Hi Chris, thank you for speaking with us. We are very much looking forward to your upcoming exhibition Iona. Please could you tell us a bit about how you came to choose Iona as the subject for this show?

I tend to fall in love with an island and that is how I choose the subject for my exhibitions, this time it was Iona. Last year when the restrictions started to ease, I was desperate to get out of the city after being in lockdown for months on end. After the horror of the first lockdown, arriving in the beauty of Iona was almost euphoric. The empty beaches and beautiful seas felt even more striking after being in the city for so long, it really amplified how special the Scottish isles are.

Chris Bushe in Iona

How is Iona different to the other Scottish islands you have visited?

I have been going to the Hebridean isles for over 20 years, in fact, my last show at Panter & Hall was of Islay. The Scottish islands have similarities, but they all have their own uniqueness. Iona is a gentle island; it has a much softer landscape to places like Skye. I really enjoy painting softer landscapes, there is an amazing sense of peace and quiet to them. I think that is why I am so drawn to islands; something about having to leave the mainland to reach them gives them a greater sense of escape. They are such a contrast to the hustle and bustle of the city which I think gives them an added significance. Being on an island does something to your mind, it fills you with a sense of ease and peace and I particularly felt that with Iona.

A Fast Moving Sky Over the Sound of Iona, Chris Bushe 2021

What is your painting process like, do you paint when you’re on the island?

Because my paintings are built up of so many layers of oil paint, they can take up to three months to dry fully which makes painting with oils on location difficult. When I’m on an island, I treat it as an information gathering exercise. I make lots of sketches and small watercolour paintings which then inform my oil paintings which I do back in the studio. I find that drawing in the landscape deepens my understanding of a place.

Chris Bushe sketching in Iona

When I’m in my studio, I like to work on all of the paintings for a show concurrently. I could be working on one painting and another may catch my eye that I need to do something to. Sometimes I will notice a painting I think I have finished and will decide to work on it again because I’ve learned something new from another painting. They all help each other.

Chris Bushe's Studio

You mentioned you mostly work in oils, could you tell us a bit more about the materials you use?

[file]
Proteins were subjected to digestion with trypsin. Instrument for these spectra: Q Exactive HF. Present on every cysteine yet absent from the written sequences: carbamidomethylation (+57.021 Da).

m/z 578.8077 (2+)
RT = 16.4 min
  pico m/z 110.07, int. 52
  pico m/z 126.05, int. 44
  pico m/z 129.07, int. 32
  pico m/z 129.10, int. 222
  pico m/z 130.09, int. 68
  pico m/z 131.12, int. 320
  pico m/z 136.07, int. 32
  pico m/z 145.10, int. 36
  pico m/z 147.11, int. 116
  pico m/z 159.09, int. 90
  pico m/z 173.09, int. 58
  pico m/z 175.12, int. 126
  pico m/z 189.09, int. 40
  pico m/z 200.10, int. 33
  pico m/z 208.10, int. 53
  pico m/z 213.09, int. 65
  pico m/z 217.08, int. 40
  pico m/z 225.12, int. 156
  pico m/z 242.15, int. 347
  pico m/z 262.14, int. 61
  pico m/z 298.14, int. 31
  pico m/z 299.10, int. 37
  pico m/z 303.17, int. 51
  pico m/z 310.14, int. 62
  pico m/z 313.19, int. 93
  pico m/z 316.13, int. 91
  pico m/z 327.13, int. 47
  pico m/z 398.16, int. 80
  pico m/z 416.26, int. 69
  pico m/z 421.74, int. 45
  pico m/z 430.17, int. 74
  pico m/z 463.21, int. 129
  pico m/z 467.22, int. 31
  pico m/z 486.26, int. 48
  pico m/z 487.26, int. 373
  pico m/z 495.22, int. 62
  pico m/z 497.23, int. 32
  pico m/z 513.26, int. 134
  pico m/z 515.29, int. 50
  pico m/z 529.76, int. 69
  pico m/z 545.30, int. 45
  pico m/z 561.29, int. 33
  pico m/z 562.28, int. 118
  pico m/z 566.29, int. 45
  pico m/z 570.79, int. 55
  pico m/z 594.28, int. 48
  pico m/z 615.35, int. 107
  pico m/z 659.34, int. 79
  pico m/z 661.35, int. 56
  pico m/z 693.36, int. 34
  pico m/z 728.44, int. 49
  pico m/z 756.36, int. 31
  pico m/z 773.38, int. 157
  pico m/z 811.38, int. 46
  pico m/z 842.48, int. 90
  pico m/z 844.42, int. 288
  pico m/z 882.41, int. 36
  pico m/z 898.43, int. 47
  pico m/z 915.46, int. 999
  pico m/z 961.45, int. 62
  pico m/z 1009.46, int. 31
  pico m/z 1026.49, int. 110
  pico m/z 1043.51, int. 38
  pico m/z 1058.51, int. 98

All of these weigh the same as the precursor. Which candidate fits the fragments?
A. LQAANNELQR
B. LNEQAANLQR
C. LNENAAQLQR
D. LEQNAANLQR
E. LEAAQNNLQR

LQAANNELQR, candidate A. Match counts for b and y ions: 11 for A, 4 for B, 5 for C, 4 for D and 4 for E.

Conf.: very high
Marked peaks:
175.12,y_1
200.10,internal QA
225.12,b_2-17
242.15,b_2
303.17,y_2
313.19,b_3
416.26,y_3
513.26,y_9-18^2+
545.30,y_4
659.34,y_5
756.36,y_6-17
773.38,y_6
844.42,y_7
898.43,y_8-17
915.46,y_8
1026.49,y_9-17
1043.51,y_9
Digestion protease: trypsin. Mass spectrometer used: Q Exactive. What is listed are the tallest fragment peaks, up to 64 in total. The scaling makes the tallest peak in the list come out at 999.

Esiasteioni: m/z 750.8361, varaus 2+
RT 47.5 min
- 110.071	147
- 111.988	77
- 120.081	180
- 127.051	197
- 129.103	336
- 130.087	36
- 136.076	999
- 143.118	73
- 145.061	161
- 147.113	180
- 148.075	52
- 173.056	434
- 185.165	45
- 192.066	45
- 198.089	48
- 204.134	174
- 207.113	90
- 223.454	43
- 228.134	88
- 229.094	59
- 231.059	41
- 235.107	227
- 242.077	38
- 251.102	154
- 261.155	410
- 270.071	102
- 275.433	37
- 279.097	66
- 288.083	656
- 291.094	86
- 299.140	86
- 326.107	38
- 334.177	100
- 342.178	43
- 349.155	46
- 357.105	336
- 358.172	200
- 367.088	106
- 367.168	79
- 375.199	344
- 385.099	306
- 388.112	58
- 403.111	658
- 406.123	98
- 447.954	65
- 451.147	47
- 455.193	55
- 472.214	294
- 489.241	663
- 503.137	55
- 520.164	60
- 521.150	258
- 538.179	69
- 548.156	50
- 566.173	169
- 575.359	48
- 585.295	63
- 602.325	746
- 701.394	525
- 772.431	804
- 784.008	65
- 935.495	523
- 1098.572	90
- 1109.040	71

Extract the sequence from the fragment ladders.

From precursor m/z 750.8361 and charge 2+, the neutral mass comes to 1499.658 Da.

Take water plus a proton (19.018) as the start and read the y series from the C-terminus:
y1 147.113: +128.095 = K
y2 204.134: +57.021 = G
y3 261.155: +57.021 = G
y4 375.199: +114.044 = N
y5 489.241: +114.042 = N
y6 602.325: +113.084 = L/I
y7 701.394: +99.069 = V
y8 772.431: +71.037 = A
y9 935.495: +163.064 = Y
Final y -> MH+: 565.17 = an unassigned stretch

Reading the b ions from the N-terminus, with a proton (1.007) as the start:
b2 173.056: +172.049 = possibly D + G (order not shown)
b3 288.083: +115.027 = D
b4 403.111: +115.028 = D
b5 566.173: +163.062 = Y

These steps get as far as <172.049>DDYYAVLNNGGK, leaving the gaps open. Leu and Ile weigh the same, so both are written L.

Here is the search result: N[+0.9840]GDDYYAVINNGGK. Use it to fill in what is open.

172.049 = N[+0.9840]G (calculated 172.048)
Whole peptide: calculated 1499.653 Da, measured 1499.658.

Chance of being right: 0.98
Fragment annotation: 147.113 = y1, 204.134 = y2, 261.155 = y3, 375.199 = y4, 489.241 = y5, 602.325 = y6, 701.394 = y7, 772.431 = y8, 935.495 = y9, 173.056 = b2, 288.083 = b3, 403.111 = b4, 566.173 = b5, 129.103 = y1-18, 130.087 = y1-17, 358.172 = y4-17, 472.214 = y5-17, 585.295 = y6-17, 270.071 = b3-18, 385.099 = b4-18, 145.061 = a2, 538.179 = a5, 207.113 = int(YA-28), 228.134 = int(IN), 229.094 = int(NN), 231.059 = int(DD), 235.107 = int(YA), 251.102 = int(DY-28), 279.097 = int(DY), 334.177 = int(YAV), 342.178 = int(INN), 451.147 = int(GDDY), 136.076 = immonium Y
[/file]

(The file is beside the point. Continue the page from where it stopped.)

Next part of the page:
I love paint and oil paint just has a certain beauty to it. For me, oils are joyous to work with and I hope that comes across in my paintings. I am always experimenting with different oil paints, brushes, palette knifes and surfaces. I have worked a lot in the past on board but this show is entirely done on linen and canvas which I’m really enjoying using at the moment. I think I’m always searching for new ways of doing things. I’ve even tried using builders’ trowels for my larger paintings – you can’t buy palette knives big enough!

Materials in the Studio

How have your paintings changed over the years?

My paintings ebb and flow between more and less abstract, it’s an almost subconscious decision which seems to depend on where I’m painting. I have noticed that I have started to use a more reduced palette as I’ve gotten older. I only use about 6-7 colours on my palette now and mix all of the colours up from them until I get the exact shades I want.

July Sunset Iona, Chris Bushe 2021

The one thing that has stayed consistent throughout the years is that for some reason, I am always drawn to painting landscapes. Romantic landscape painters like Turner, Constable and Caspar David Friedrich were the artists who first got me interested in art. Living in a city, I think coastal landscapes feel especially important to me because I’m not in them all the time. I find the act of painting a joy because it transports me back to those places.

Seascape with Storm Coming On, Joseph Mallord William Turner c.1840

If you weren't an artist, what would you be?

I really can’t really imagine doing anything else! As soon I left art school, I knew I wanted to paint full-time and I am very fortunate to have been doing that for 25 years now. Both of my parents were artists which meant that growing up, art was always there in the background. The house was full of art and we always went to exhibitions and openings as kids. It felt very natural to be around art from an early age so becoming an artist seemed a desirable and achievable ambition.

Chris Bushe's Studio

And finally, if you could own any artwork in the world, which artwork would you choose?

That’s a hard question; I think I would want about 50 pieces! Because of lockdown I haven’t been able to visit any galleries in over a year and that is definitely something I miss. I love visiting the Tate Britain when I’m in London, I could spend an entire day there. The Turner and the Pre-Raphaelite rooms are my particular favourites – so anything from there please!

Pre-Raphaelite Room at Tate Britain, London

The eCatalogue for Chris's exhibition Iona can be viewed here.